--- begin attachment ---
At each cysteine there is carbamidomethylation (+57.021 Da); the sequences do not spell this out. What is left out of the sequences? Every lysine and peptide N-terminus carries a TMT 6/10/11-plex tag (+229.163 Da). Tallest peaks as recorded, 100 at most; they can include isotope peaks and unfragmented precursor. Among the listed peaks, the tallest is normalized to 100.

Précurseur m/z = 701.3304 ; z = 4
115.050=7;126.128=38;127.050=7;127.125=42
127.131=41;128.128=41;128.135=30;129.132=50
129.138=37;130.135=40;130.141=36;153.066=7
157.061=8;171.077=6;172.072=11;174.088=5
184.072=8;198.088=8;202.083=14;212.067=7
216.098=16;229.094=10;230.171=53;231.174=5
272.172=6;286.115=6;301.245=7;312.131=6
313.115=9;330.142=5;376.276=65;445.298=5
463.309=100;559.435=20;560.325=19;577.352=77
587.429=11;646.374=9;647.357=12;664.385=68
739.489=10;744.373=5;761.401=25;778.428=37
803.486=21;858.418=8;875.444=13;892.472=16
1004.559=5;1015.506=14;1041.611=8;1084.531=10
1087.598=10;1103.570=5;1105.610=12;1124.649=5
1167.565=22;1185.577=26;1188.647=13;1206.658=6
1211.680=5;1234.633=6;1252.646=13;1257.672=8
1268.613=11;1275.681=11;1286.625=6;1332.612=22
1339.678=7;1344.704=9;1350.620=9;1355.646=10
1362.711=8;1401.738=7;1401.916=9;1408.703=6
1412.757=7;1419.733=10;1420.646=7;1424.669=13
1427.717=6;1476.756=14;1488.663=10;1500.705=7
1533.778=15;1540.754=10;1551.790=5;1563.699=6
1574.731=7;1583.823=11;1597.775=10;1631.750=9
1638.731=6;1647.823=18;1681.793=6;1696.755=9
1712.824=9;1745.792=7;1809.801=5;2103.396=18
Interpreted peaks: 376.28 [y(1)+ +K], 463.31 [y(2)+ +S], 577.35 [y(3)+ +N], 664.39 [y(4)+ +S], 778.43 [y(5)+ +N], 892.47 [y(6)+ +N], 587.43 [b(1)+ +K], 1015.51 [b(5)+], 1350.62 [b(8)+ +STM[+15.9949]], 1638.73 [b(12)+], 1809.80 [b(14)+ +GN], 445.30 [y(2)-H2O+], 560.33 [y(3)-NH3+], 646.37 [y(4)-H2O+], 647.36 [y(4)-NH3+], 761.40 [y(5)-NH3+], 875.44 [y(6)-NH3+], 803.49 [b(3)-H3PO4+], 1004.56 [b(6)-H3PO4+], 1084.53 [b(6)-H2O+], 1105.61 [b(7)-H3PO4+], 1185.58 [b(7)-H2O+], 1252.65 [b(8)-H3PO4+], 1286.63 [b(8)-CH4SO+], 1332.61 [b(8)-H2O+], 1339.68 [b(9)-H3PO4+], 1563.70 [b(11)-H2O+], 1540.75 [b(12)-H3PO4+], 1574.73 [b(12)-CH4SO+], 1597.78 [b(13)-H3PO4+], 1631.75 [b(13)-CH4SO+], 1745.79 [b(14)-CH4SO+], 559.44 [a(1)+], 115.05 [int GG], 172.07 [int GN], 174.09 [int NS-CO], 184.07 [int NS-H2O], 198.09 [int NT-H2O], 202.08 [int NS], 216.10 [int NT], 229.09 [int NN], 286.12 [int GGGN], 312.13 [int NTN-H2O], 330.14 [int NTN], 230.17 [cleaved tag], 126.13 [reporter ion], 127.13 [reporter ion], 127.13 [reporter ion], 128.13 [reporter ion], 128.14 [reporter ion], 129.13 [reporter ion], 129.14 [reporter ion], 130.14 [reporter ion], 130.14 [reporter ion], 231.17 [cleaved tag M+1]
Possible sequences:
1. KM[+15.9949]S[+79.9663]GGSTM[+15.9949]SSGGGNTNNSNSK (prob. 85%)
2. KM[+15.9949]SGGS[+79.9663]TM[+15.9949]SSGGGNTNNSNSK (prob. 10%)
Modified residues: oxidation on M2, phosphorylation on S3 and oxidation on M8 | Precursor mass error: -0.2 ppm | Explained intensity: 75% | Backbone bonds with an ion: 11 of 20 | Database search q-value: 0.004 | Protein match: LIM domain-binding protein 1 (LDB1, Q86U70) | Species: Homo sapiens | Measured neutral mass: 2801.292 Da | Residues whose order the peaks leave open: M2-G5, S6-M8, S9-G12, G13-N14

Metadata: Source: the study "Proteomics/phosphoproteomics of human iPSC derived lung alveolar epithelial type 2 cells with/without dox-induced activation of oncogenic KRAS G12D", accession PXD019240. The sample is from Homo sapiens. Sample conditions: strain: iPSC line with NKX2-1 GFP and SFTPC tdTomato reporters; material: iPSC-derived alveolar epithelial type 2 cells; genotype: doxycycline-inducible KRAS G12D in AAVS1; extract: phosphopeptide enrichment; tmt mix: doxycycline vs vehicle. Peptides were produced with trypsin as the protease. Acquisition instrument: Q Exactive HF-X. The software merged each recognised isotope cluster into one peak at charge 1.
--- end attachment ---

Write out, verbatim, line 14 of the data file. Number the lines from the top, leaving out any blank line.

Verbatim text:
803.486=21;858.418=8;875.444=13;892.472=16